Generally, the development of mediation in India has been characterised by a
long tradition of community-based dispute resolution and a recent upsurge in
interest in mediation as a way to settle disputes in a more cooperative and
economical way. A robust legislative framework, a burgeoning network of
certified mediators, and mediation organisations all promote mediation's growing
acceptance as an efficient means of settling family disputes.
Meaning and Concept of Mediation in India
In mediation, a neutral third person mediates negotiations and communication
between the parties to a dispute in order to help them come to a mutually
accepted resolution. Mediation in the context of family conflicts entails a
professional mediator who helps family members settle their differences without
turning to court proceedings or other adversarial methods.
A mediator facilitates discussions and communication between disputing parties
in order to assist them in reaching a mutually acceptable conclusion. Family
conflict mediation involves a trained expert helping family members resolve
their issues without using the legal system or other adversarial processes.
Depending on the region and situation it is utilised in, family mediation has
several definitions. Family mediation is defined as "conciliation or mediation
done with the assistance of a conciliator or mediator appointed by the court in
a family dispute" in India under the Family Courts Act, 1984. This concept
emphasises the mediator's position as a court-appointed, impartial third party
who helps parties resolve their disputes.
Many conflicts, including those involving divorce, child custody, property
distribution, and inheritance, can be settled through family mediation. Parties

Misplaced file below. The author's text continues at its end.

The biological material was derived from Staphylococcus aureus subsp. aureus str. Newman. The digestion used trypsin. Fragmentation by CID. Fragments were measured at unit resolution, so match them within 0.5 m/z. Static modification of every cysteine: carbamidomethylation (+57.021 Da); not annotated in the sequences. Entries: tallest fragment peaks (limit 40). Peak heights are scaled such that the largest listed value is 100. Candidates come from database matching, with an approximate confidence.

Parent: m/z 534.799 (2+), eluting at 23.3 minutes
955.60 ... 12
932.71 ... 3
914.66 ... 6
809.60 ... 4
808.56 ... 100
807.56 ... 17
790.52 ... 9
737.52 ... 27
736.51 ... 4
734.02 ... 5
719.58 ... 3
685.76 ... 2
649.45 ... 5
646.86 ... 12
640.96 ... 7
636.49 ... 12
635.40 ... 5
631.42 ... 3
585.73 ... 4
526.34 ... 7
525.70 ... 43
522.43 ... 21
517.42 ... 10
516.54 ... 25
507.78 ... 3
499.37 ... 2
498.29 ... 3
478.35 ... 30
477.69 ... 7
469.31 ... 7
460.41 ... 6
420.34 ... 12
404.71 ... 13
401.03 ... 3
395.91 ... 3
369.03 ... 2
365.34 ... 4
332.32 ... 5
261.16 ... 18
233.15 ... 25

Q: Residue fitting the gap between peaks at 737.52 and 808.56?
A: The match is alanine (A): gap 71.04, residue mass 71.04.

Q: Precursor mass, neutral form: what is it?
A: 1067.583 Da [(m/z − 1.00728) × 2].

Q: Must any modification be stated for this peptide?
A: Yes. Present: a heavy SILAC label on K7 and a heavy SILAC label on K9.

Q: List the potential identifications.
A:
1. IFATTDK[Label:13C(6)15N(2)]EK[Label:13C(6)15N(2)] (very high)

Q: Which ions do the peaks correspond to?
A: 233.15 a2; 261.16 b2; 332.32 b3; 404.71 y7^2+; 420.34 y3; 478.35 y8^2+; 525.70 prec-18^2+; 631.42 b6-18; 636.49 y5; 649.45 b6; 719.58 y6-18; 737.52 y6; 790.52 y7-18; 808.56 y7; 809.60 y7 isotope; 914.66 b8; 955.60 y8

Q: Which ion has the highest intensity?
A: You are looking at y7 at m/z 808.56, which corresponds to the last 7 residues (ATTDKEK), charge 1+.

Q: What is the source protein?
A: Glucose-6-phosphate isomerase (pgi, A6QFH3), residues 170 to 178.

must agree to take part in mediation for it to be effective as it is a voluntary
process. The mediation process is private, so nothing said during it may be used
as evidence in court, and the mediator won't reveal anything without the
In general, family mediation is a flexible and cooperative procedure that aims
to provide participants the power to settle their own conflicts. In addition to
helping families retain stronger connections and avoiding the stress and expense
of court processes, mediation is a helpful alternative to litigation.
Legal Framework and Legal Provisions of Mediation in India with reference to
The Arbitration and Conciliation Act, 1996, which offers a thorough legal
framework for the settlement of disputes through arbitration, conciliation, and
mediation, essentially governs the legal foundation for mediation in India.
According to the Act, mediation is a voluntary process in which a disinterested
third party helps the parties to a dispute come to an amicable resolution.
According to the Act, parties might decide to use mediation to resolve a
disagreement before or after initiating legal action. A mediator overseeing the
mediation process is chosen by the parties or by a mediator organisation they
both agree upon. The mediator must be unbiased, neutral, and without a direct or
indirect financial stake in the outcome of the dispute.
The Act outlines specific steps for how mediation will be carried out, including
how the mediator will be chosen, how the mediation will continue, and how the
settlement agreement will be written. The mediator is obligated to uphold strong
confidentiality laws in order to preserve the parties' privacy and any
information shared during the mediation process.
A number of additional Indian statutes, in addition to the Arbitration and
Conciliation Act, have provisions for the use of mediation in particular
situations. For instance, the Code of Civil Procedure, 1908, permits the court
to submit specific civil issues to mediation. The Family Courts Act of 1984
mandates that family courts promote mediation as a means of dispute resolution.
Commercial disputes may also be referred to mediation under the 2015 Commercial
Courts, Commercial Division, and Commercial Appellate Division of High Courts
In an effort to minimise the backlog of cases in the court system and provide
more effective and efficient dispute resolution, the Indian judiciary has played
a significant role in promoting the use of mediation, with many courts and